Black lives matter. Thoughts and wishes from one small business.
To the Pearl River Mart Community,
We may not get the exact words right, but we wanted to share what was in our hearts.
As a small multi-generational family-run business, we do not purport to be experts at what one should be doing or saying during these extraordinary times, where one should be donating or marching, what texts one should be reading or sharing, or who we should be lobbying or following.
What we can share are our experiences as people who think about family a lot; as minority small business owners who care deeply about our neighbors and communities; and as New Yorkers who feel proud of the diversity and resilience of our city.
The murder of George Floyd in Minneapolis at the hands of police — and those of Ahmaud Arbery, Breonna Taylor, Oscar Grant, Eric Garner, Philando Castile, Trayvon Martin, Michael Brown, and far too many before them — should be viscerally abhorrent to anyone capable of loving another person. Mr. Floyd was a son, father, brother, uncle, friend, neighbor, former teammate, community member. The fact that he cried out for his mother as he lay dying is a cruelly searing detail that particularly strikes at my heart.
The events of the past few days, sparked by Mr. Floyd’s death, have been overwhelming, scary, and infuriating, but also at the same time, inspiring and uplifting. We stand with the protesters and fully support the Black Lives Matter (BLM) movement because, well, why wouldn’t we? The protesters are striving for equality and justice and seek to dismantle the systemic racism that has brought our country to this boiling point. It is clear that our nation’s promise of “equal justice for all” is broken and has been broken from the very start. We are grateful to all those who have struggled and sacrificed to push the needle forward, especially from the Civil Rights Movement to today. This moment in time feels different and electric and hopeful too, like it might actually result in real institutional change.
This moment also happens to occur during a once-in-a-lifetime global pandemic. As a society we are all reeling from the impact of death and illness, fear of contagion, and financial devastation. It has become clear that COVID-19 has disproportionately affected Black and Brown people, further magnifying the many systemic inequalities that persist in this country. Over the last few months, the Asian American community has also disproportionately suffered, experiencing violence and racism due to xenophobia stemming from the coronavirus, or “the Chinese virus,” as President Trump likes to call it. Our community was, and still is, hurting and fearful.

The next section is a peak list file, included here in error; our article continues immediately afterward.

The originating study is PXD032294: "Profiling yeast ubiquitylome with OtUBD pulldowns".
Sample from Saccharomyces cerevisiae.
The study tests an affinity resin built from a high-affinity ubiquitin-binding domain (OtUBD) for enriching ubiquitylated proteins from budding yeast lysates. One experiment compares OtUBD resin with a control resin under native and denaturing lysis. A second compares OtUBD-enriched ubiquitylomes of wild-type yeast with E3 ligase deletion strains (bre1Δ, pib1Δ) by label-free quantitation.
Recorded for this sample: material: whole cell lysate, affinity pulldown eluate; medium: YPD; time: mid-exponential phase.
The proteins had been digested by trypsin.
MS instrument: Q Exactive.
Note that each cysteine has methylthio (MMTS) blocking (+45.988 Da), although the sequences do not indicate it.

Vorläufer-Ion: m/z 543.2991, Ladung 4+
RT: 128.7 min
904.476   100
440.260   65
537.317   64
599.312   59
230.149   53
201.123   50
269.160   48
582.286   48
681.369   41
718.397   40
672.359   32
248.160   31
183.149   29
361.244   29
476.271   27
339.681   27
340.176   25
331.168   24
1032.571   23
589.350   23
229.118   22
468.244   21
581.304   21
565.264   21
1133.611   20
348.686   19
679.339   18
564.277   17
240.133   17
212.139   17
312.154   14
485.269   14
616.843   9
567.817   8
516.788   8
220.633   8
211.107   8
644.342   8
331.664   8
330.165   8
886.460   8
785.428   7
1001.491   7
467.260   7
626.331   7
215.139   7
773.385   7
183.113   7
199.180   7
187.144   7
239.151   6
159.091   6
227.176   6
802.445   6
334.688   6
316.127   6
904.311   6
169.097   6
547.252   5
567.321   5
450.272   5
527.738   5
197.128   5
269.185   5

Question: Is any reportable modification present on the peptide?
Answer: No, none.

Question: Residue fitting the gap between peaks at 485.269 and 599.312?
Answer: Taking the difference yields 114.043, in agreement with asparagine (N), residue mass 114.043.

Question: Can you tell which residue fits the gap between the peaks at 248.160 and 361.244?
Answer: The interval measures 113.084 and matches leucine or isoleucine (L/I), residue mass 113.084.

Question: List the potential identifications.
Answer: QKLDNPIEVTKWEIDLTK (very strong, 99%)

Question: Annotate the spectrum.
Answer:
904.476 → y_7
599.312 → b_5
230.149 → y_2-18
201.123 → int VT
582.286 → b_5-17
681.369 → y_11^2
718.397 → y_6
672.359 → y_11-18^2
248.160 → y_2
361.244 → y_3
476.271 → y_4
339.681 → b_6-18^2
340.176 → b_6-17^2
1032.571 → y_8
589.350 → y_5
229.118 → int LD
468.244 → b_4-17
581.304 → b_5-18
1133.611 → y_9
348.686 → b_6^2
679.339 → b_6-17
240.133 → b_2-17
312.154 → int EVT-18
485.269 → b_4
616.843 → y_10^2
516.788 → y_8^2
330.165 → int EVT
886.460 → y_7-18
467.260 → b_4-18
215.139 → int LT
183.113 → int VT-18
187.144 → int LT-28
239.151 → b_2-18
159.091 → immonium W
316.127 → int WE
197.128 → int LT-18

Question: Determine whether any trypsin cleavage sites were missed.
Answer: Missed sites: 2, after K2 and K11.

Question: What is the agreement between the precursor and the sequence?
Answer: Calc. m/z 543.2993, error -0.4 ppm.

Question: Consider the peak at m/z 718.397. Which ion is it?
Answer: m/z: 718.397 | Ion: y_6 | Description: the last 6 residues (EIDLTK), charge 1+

In late April, during the height of this xenophobia, it meant so much to read this essay by W. Kamau Bell, African American socio-political comedian and commentator. In it, he spoke about his lifelong love for Bruce Lee and how the Black community had adopted Bruce as one of their own because they identified with his struggles, on screen and in real life, as an underdog and fighter.
Because of this love, he had always felt close in spirit to Chinese culture and was taken aback one day in San Francisco when he realized that despite these warm feelings of fellowship, old Chinese women on the bus or Bruce Lee fans at a documentary screening may not recognize him as a friend and ally. He realized that though Bruce was still his, he was more theirs, and that of course, that made sense.
Mr. Bell’s main point of the essay was to counter flak he had received on social media for defending Asian Americans against coronavirus-related racism when there was so much racism happening against Black and Brown communities at the same time. He made the point that he had “enough mad” to go around:
Being against racism means being against racism. And it means being against racism when it isn’t convenient, or easy, or fun, or even when the person you are trying to help doesn’t consider you one of their people, or one of their allies, or doesn’t even see you at all.
I’ll let that sink in a bit. Feel free to read it again. The fact that Mr. Bell took the time to speak up for a community that doesn’t view him as one of its own is a lesson that we can all learn from and aspire to. And having enough “mad” to go around is something that many of us can identify with right about now.